Completed NIFA Planned Research Initiatives
This project has three components to increase sustainability in Massachusetts cranberry production:
- development and demonstration of sustainable practices for the management of the most severe pest problems: cranberry fruitworm, fruit rot disease, and the parasitic weed dodder.
- investigation of practices to conserve water and fuel.
- work with growers to implement nutrient management Best Management Practices (BMPs).
This project will study and numerically model road salt impact on water quality in a typical aquifer in eastern Massachusetts.
This study will examine threats to water security and potential impacts on water quantity and quality in watershed systems. The main goal of the study is to evaluate the effects of land use, extreme precipitation, and climatic stressors on water security (quantity and quality) and potential mitigation opportunities at a river basin scale. Geographic Information Systems (GIS), uncertainty analysis, simulation modeling, and a multi-attribute decision framework will be used to evaluate and advance water security in watershed systems.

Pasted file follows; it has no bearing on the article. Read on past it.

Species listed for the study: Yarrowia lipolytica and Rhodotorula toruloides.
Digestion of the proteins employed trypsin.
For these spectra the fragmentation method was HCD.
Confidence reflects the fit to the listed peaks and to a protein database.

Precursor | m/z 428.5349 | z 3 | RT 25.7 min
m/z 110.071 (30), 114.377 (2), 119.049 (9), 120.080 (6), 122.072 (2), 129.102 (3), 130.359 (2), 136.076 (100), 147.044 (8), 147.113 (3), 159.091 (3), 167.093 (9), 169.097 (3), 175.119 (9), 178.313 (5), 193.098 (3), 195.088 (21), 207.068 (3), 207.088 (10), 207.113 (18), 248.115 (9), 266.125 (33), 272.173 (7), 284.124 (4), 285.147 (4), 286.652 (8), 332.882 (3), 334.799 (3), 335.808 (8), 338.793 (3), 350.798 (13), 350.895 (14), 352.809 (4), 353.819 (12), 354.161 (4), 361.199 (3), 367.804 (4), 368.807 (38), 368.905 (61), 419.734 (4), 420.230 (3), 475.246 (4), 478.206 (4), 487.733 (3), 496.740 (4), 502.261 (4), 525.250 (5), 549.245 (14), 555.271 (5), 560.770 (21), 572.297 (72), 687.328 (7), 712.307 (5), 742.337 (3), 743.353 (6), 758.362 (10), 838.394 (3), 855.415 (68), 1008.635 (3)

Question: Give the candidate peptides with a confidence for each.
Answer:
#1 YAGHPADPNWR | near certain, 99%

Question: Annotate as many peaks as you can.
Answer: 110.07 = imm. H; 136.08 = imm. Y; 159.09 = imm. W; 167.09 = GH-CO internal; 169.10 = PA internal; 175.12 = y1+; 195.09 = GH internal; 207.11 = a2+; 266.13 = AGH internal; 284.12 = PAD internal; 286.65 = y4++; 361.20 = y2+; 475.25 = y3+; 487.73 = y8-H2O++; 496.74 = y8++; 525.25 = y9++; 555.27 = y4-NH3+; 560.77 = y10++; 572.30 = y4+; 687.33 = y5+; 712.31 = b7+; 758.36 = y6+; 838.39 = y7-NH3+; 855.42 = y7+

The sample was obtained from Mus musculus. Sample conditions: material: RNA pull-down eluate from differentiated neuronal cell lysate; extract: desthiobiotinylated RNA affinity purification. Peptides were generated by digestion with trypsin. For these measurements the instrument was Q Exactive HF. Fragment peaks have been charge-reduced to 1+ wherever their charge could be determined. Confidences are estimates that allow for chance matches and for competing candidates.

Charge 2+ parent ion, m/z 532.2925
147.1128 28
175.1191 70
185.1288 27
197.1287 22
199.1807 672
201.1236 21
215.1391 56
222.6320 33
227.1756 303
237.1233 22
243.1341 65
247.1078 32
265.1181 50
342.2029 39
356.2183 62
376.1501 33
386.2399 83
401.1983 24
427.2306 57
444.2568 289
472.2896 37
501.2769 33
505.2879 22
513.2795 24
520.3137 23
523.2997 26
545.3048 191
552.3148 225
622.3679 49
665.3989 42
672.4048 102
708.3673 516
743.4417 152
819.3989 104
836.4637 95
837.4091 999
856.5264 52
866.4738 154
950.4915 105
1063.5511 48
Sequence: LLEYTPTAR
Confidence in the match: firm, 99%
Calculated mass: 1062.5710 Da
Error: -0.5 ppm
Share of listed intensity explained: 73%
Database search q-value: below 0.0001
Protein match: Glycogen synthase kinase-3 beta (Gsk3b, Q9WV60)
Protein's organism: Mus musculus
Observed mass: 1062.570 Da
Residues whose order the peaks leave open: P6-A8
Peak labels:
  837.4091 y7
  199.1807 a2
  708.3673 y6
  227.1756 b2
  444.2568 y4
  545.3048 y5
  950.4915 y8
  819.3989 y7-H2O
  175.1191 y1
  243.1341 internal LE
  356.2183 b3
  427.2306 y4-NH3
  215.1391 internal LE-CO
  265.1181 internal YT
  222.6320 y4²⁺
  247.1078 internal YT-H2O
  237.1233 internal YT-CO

With increased pressure to utilize more practical, ecological and economically feasible strategies to manage turfgrasses, research is needed to identify best management practices to preserve water resources. The primary goal is to increase sustainability of turfgrass by addressing water conservation issues, including (i) efficient irrigation strategies based on actual turfgrass water use, (ii) drought resistant species and cultivars, and (iii) an artificial wetland system to aid in preservation of water quality from managed turf settings.